Editing Workshop, 9: It All Starts with Sentences

I wish I could have sat my recent author down early on in his project and offered a few basic hints about sentences. He could obviously teach me a few things about organizing vast amounts of research into a reasonably coherent narrative. Structure matters even in a very short work — a letter to the editor, for instance — but in a work that runs well over a thousand pages in manuscript it’s crucial.

However (the editor said testily), you can’t create structure without sentences, and a work that runs well over a thousand pages in manuscript contains a lot of sentences. Word won’t tell me how many sentences there were in my recent copyedit, but if I take the word count, 347,179 (which doesn’t include endnotes), and divide by 15 (an arbitrary number based on a quick Google search on “average number of words in a sentence”), I get 23,145.

How to ensure that each one does its job of conveying information and moving the reader forward? This is what I would have told my author if I’d had the chance:

Sentences, like clotheslines, tend to sag in the middle.
  • Sentences tend to sag in the middle. The longer the sentence, the greater the sag. (This is also true of paragraphs.)
  • Subjects and verbs gain impact when they’re fairly close together.
  • Modifiers (adjectives, adverbs, phrases, and clauses) gain impact when they’re close to what they modify.
  • Sentences don’t exist in isolation. They link the preceding sentence to the one that follows. (This too is true of paragraphs.)

Here’s an example of a sentence that sags in the middle and in the process separates a clause from the main part of the sentence. (I’ve edited it to remove identifiable specifics.)

When the issue concerned civil liberties—“the problem is a thorny one,” Mr. X wrote, and it was being emphasized by [several individuals whom X doesn’t like], and even [a colleague] (who saw him “as an obstructionist”)—X’s pique rose.

The important point here is that X got pissed off when the issue of civil liberties came up, but what comes between the beginning and end of the sentence is so long and involved that it’s easy to lose the connection. What comes between the em dashes really belongs in a separate sentence. This is what I came up with:

When the issue concerned civil liberties, X’s pique rose. “The problem is a thorny one,” he wrote, and what’s more, it was being emphasized by [several individuals whom X doesn’t like], and even [a colleague] (who saw him “as an obstructionist”).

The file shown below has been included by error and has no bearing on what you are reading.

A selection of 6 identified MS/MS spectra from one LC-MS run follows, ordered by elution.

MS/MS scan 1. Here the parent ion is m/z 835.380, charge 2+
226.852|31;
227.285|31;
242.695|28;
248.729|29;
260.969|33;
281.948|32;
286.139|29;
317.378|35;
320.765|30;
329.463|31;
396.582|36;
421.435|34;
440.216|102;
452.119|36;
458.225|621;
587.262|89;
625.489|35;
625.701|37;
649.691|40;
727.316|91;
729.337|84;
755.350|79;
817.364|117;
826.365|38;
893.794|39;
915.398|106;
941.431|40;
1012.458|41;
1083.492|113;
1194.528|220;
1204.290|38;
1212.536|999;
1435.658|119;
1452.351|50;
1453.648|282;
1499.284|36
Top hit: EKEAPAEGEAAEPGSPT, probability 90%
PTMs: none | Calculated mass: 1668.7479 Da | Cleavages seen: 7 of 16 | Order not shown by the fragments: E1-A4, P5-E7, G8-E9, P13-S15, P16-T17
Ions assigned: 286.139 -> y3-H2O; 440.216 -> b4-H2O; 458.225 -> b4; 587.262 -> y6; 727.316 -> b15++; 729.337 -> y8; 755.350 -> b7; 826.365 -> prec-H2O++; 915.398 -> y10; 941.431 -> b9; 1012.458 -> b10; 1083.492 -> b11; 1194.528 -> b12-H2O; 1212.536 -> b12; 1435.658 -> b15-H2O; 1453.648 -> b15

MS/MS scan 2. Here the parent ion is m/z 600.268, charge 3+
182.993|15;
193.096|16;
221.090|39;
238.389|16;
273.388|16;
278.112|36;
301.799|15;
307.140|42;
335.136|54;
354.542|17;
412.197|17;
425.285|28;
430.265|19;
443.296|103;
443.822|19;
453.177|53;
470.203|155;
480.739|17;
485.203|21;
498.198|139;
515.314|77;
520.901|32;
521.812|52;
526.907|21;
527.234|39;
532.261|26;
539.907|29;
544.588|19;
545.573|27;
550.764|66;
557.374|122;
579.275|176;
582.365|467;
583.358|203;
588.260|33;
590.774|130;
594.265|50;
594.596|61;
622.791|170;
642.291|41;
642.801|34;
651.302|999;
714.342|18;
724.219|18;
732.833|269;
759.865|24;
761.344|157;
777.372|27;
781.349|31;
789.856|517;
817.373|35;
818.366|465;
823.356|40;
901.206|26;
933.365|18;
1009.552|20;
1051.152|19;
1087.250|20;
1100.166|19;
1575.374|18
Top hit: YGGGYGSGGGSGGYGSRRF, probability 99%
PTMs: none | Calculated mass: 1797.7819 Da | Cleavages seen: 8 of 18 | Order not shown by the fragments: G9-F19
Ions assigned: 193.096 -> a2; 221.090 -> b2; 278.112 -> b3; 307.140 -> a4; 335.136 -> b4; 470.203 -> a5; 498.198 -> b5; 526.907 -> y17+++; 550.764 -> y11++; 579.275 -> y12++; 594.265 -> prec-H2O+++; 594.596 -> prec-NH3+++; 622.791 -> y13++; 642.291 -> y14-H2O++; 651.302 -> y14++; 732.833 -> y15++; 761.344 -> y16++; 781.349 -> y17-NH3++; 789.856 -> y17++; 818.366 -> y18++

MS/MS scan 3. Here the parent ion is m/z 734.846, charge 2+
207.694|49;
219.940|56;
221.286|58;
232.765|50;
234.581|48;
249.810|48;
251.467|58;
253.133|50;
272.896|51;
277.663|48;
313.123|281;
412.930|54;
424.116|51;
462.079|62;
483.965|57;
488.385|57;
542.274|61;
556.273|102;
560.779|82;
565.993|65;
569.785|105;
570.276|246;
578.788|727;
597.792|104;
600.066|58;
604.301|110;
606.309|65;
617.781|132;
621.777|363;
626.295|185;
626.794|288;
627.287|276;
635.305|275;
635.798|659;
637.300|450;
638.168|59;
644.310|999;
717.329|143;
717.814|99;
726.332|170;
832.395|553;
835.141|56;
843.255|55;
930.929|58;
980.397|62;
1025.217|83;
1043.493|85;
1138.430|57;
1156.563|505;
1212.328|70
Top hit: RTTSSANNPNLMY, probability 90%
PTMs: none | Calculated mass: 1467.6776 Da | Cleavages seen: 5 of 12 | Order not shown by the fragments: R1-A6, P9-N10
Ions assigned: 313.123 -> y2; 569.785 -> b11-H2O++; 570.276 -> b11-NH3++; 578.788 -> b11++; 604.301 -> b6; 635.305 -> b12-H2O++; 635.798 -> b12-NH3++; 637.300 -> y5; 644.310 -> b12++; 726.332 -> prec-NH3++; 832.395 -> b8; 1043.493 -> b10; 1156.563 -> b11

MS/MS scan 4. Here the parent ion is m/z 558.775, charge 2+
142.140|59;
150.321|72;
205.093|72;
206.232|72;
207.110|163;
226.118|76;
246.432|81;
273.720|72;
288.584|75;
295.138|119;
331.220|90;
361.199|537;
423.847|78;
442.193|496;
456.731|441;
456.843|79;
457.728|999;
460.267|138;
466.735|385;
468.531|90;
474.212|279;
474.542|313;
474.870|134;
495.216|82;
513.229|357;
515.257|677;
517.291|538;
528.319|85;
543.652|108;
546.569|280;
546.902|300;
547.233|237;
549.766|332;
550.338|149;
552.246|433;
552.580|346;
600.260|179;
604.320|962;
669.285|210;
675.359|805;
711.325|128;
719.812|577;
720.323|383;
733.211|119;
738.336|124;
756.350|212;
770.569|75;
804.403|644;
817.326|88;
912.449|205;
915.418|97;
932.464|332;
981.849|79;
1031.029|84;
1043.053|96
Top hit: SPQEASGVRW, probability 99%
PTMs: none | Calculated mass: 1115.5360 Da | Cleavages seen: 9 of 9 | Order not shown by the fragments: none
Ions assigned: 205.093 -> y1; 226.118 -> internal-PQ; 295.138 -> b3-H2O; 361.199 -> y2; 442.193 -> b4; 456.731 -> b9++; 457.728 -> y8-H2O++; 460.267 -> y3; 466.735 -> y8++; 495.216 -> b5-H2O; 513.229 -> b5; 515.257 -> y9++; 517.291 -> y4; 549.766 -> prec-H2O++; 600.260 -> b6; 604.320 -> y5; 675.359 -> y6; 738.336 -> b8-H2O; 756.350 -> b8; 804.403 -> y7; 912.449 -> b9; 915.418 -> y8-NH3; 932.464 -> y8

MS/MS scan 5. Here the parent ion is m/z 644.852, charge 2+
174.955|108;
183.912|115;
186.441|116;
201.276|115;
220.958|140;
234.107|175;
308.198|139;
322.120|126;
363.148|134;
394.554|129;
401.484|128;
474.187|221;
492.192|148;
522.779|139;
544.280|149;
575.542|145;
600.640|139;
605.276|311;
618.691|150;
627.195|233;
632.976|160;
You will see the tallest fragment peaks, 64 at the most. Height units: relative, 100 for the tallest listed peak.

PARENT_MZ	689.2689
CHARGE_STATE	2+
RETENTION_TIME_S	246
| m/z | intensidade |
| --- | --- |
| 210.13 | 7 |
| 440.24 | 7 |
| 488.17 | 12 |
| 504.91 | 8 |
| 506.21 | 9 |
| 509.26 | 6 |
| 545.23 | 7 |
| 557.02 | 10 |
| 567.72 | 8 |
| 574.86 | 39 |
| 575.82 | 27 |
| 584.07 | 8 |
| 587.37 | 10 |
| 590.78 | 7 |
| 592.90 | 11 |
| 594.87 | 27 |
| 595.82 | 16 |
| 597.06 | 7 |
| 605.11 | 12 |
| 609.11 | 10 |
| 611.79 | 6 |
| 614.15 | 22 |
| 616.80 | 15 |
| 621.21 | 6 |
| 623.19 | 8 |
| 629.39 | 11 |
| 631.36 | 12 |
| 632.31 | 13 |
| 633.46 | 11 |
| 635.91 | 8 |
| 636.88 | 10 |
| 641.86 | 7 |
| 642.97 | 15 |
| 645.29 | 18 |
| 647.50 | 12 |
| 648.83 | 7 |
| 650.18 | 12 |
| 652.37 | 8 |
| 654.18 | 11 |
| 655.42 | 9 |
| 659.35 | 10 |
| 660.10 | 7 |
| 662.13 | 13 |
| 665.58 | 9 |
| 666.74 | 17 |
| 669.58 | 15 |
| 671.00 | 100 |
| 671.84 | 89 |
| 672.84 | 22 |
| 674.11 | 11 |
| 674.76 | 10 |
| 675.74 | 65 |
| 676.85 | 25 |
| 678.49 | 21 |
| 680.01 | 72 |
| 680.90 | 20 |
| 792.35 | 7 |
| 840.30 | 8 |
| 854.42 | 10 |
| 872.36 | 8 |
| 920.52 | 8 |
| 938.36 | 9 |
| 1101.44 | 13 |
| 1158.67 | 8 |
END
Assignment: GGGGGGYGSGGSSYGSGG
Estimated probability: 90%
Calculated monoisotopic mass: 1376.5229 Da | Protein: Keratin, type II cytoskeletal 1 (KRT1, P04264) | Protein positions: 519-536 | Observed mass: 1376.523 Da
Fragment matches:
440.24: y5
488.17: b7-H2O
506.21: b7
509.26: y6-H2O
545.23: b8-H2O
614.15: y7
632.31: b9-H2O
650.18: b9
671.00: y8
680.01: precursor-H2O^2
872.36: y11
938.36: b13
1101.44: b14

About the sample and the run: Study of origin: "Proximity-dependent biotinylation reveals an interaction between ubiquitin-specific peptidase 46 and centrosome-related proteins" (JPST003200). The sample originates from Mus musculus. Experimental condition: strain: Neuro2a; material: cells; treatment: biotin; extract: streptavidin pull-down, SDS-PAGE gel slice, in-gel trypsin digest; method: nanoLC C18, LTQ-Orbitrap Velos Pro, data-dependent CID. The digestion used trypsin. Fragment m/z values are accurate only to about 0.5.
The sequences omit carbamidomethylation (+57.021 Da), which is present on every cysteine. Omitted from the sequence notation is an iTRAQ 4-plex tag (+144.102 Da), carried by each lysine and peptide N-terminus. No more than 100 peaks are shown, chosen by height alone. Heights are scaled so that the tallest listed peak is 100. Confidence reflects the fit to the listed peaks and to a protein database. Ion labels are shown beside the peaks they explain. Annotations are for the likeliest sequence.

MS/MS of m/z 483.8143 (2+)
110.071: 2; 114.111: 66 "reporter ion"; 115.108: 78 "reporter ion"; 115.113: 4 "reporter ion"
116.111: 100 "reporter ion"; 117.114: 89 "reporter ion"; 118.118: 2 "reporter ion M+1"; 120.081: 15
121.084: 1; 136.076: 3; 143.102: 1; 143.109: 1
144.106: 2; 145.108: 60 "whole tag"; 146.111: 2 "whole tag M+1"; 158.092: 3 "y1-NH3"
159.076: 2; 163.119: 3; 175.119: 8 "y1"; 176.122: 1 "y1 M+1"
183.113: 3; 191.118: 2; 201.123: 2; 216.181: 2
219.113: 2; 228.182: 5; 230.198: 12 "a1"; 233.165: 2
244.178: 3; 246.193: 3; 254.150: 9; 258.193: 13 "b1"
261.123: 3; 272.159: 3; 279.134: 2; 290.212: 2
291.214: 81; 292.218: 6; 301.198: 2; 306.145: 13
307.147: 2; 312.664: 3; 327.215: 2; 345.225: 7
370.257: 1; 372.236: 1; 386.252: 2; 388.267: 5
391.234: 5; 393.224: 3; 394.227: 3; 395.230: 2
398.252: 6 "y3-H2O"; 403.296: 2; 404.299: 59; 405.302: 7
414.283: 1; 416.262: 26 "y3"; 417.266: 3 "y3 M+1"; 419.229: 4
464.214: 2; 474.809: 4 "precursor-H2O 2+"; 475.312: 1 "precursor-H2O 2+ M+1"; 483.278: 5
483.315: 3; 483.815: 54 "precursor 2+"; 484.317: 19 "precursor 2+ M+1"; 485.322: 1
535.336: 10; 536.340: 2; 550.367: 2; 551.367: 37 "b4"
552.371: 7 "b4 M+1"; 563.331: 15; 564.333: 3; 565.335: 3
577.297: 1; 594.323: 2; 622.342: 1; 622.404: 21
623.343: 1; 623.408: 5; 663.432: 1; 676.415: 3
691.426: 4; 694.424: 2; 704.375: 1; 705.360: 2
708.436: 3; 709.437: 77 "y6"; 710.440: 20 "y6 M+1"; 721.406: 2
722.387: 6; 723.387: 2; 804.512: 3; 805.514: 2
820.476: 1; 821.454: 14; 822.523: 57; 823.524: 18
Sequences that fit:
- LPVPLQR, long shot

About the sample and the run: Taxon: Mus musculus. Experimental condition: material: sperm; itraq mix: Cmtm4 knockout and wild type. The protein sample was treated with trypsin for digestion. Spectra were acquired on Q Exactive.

Here’s a shorter example, taken from a longer sentence about a political campaign:

Accompanied by numerous local officials and party leaders, she stumped across the city, charming nearly all, according to the reporters in tow, whom she encountered.

Is there any good reason to impose such distance between “whom she encountered” and the “nearly all” that it clearly modifies? I don’t think so. “According to the reporters in tow” belongs at the end of the sentence: “. . . charming nearly all whom she encountered, according to the reporters in tow.” In this version “whom,” though correct, could be safely dropped: “charming nearly all she encountered.”

I surmise from the original that the author thought it was important to provide a source for the assertion that this woman charmed all she encountered; otherwise he wouldn’t have stuck “according to the reporters in tow” in such a prominent place. It serves its purpose at the end of the sentence, but it might also be safely relegated to an endnote.

Like many biographies, my copyedit included many quotations and even dialogue constructed from journals, letters, and notes taken at meetings. Books have been written about how to write effective dialogue, and I’ve blogged about it more than once, but here’s an example of how sentence structure matters in dialogue.

An indispensable tool for shaping dialogue is the tag — the short bit, often no more than a subject and a verb, that attributes the words to a speaker. I think of tags as a sort of punctuation: where you put them influences how the reader hears what the speaker is saying. My author’s penchant for dropping phrases and clauses into awkward places carried into his placement of dialogue tags. Consider this one:

“I thought,” he later said, “I was dying.”

“I thought I was dying” is a dramatic statement, and here it comes at the end of an extended scene that makes it clear that the speaker had excellent reason to believe he was dying. But here the dialogue tag undermines the impact of that short, strong sentence. So I suggested putting it at the end.

The author sometimes does the same trick where dialogue isn’t involved, as here:

At the station, for the first time, Richard held his eight-month-old daughter.

This fellow is just back from extended wartime service. (As it happens, he’s the same guy who thought he was dying in the previous example.) In other words, this scene is as dramatic in its way as the one in which he thought he was dying — and “for the first time” interrupts the visual image. It’s significant, but not as significant as the picture of a young man seeing his first child for the first time. Move it to the end of the sentence and all is well.

One last example:

The project soon fell through, in a clash of personalities and objectives.

There’s nothing wrong with this sentence as a stand-alone. My snap decision to rearrange it was due to what preceded it: a vivid description of those clashing personalities and objectives. So I turned it around: “In a clash of personalities and objectives, the project soon fell through.”

In the online editors’ groups I frequent, editors will often request help or second opinions on a particular sentence. Sometimes it’s easy to see how the sentence could be improved, but other times it depends on what comes before and what comes after.

When you’re editing, you make most of these decisions on the fly. When you’re writing, you can usually take time to try out various alternatives and decide what works best. (If you’ve been following this blog for a while, you’ll know I’m a big fan of reading stuff out loud. Often it’s easier to hear the emphasis in a sentence than to see it inert on page or screen.)